Topic : Direct3D 7 Frame Programming
Author : Wolfgang Engel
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D3DVECTOR( 0.0f, 0.0f, 0.5f );
    m_Background[0] = D3DTLVERTEX( vFar, 0.5f, 0xffffffff, 0, 0.0f, 1.0f );
    m_Background[1] = D3DTLVERTEX( vFar, 0.5f, 0xffffffff, 0, 0.0f, 0.0f );
    m_Background[2] = D3DTLVERTEX( vFar, 0.5f, 0xffffffff, 0, 1.0f, 1.0f );
    m_Background[3] = D3DTLVERTEX( vFar, 0.5f, 0xffffffff, 0, 1.0f, 0.0f );

    // Load in textures
    D3DTextr_CreateTextureFromFile( "lake.bmp" );

    return S_OK;

The background is hold by four vertices. The "TL" indicates, that these are Vertices that your application Ėnot Direct3D- should light and transform. These vertices skip the transformation and lightning pipeline altogether and pass straight to the rasterizer.

It wouldn't make any sense to transform or light the vertices, which "holds" the background texture.

The D3D_OVERLOADS constructors defined in row 11 offers a convenient way for C++ programmers to create transformed and lit vertices with D3DTLVERTEX.

_D3DTLVERTEX(const D3DVECTOR& v, float _rhw, D3DCOLOR _color,
                           D3DCOLOR _specular, float _tu, float _tv)
      sx = v.x;
      sy = v.y;
      sz = v.z;
      rhw = _rhw;
      color = _color;
      specular = _specular;
      tu = _tu;
      tv = _tv;

The system requires an already transformed vertex position. So the x and y values must be in screen coordinates, and z must be the depth value of the pixel, which could be used in a z-buffer (we won't use a z-buffer here). Z values can range from 0.0 to 1.0, where 0.0 is the closest possible position to the viewer, and 1.0 is the farthest position still visible within the viewing area. Immediately following the position, transformed and lit vertices must include an RHW value (reciprocal of homogeneous W) value.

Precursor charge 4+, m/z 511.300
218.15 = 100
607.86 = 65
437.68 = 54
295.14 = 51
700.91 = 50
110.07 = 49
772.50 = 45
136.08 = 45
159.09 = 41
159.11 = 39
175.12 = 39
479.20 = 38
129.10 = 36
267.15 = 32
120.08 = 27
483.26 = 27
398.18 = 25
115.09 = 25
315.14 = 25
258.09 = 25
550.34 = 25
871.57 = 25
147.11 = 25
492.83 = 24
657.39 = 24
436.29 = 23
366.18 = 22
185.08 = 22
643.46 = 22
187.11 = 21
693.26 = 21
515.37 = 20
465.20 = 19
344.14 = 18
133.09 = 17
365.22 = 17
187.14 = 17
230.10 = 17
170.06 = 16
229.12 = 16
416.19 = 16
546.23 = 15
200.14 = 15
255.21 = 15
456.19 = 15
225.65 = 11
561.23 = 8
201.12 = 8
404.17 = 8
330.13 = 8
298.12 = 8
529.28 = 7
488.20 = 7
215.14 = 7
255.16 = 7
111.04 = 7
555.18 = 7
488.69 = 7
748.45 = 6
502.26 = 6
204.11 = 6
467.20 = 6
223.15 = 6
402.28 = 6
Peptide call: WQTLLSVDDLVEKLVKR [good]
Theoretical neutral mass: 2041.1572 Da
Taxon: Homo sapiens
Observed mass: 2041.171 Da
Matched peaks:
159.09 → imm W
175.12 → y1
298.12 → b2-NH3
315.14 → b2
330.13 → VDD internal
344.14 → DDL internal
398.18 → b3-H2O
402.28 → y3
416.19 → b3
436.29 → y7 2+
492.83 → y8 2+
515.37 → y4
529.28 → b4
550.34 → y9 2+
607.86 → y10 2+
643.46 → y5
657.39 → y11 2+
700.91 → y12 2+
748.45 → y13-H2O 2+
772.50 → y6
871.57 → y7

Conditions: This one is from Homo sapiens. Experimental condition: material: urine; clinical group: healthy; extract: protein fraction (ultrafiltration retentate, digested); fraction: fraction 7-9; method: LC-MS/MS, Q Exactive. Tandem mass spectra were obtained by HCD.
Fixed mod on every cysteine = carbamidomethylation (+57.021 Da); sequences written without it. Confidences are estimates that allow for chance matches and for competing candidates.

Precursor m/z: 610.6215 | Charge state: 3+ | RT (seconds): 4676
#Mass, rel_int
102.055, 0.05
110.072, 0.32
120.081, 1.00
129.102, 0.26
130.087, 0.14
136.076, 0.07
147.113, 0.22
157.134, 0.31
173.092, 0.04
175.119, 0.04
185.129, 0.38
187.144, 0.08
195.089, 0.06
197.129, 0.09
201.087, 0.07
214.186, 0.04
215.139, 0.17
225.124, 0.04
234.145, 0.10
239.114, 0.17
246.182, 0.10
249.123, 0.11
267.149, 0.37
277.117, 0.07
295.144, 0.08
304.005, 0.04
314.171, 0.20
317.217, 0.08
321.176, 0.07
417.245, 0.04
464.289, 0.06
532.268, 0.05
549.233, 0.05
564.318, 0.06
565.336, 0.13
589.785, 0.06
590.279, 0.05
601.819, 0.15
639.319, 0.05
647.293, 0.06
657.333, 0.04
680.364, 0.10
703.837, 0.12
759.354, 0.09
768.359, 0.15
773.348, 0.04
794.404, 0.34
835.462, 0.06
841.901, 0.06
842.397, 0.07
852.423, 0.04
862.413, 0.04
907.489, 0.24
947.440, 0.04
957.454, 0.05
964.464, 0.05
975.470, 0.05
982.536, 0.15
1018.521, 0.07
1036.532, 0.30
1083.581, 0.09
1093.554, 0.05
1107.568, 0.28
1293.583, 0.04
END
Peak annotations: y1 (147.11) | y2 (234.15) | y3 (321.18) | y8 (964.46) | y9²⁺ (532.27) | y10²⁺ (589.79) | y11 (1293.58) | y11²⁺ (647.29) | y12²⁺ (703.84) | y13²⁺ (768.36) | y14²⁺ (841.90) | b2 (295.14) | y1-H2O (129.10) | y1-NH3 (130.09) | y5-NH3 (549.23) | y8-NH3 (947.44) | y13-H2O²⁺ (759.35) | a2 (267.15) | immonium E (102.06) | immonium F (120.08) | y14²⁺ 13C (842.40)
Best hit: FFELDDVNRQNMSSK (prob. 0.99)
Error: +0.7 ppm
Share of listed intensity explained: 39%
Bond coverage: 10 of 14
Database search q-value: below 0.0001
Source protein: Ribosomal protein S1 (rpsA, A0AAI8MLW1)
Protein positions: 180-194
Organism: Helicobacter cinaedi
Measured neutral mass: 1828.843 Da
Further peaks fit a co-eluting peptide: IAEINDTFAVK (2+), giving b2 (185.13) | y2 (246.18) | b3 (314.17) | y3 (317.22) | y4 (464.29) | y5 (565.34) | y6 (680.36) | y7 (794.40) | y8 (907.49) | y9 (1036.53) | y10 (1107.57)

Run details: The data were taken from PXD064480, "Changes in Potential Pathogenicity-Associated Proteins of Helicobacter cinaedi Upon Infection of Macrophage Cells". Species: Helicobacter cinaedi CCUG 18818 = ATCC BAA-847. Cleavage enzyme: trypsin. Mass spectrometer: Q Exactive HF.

Before rasterizing the vertices, they have to be converted from homogeneous vertices to non-homogeneous vertices, because the rasterizer expects them this way. Direct3D converts the homogeneous vertices to non-homogeneous vertices by dividing the x-, y-, and z-coordinates by the w-coordinate, and produces an RHW value by inverting the w-coordinate. This is only done for vertices, which are transformed and lit by Direct3D.

The RHW value is used in multiple ways: for calculating fog, for performing perspective-correct texture mapping, and for w-buffering (an alternate form of depth buffering).

With D3D_OVERLOADS defined, D3DVECTOR is declared as


D3DVALUE is the fundamental Direct3D fractional data type. It's declared in d3dtypes.h as

typedef float D3DVALUE, *LPD3DVALUE;

The source shows, that the x and y values for the D3DVECTOR are always 0.0f (this will be changed in InitDeviceObjects()). rhw is always 0.5f, color is 0xfffffff and specular is set to 0. Only the tu1 and tv1 values are differing between the four vertices. These are the coordinates of the background texture.

In order to map texels onto primitives, Direct3D requires a uniform address range for all texels in all textures. Therefore, it uses a generic addressing scheme in which all texel addresses are in the range of 0.0 to 1.0 inclusive.

If, instead, you decide to assign texture coordinates to make Direct3D use the bottom half of the texture, the texture coordinates your application would assign to the vertices of the primitive in this example are (0.0,0.0), (1.0,0.0), (1.0,0.5), and (0.0,0.5). Direct3D will apply the bottom half of the texture as the background.